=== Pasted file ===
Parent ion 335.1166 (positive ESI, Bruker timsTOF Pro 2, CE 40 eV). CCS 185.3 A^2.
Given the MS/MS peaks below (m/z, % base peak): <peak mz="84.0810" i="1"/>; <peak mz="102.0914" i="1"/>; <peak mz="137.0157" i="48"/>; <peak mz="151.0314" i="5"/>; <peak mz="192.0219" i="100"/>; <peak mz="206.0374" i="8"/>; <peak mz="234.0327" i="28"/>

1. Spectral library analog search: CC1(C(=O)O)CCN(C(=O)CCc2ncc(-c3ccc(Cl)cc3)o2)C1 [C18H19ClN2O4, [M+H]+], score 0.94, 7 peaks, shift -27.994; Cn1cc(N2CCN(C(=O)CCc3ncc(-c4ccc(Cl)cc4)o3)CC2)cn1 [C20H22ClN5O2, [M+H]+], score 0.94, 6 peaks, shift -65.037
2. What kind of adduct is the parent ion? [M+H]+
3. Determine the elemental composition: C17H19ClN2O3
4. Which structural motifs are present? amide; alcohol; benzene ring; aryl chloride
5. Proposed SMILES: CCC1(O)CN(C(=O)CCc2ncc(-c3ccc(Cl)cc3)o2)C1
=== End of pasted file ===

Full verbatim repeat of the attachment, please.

Parent ion 335.1166 (positive ESI, Bruker timsTOF Pro 2, CE 40 eV). CCS 185.3 A^2.
Given the MS/MS peaks below (m/z, % base peak): <peak mz="84.0810" i="1"/>; <peak mz="102.0914" i="1"/>; <peak mz="137.0157" i="48"/>; <peak mz="151.0314" i="5"/>; <peak mz="192.0219" i="100"/>; <peak mz="206.0374" i="8"/>; <peak mz="234.0327" i="28"/>

1. Spectral library analog search: CC1(C(=O)O)CCN(C(=O)CCc2ncc(-c3ccc(Cl)cc3)o2)C1 [C18H19ClN2O4, [M+H]+], score 0.94, 7 peaks, shift -27.994; Cn1cc(N2CCN(C(=O)CCc3ncc(-c4ccc(Cl)cc4)o3)CC2)cn1 [C20H22ClN5O2, [M+H]+], score 0.94, 6 peaks, shift -65.037
2. What kind of adduct is the parent ion? [M+H]+
3. Determine the elemental composition: C17H19ClN2O3
4. Which structural motifs are present? amide; alcohol; benzene ring; aryl chloride
5. Proposed SMILES: CCC1(O)CN(C(=O)CCc2ncc(-c3ccc(Cl)cc3)o2)C1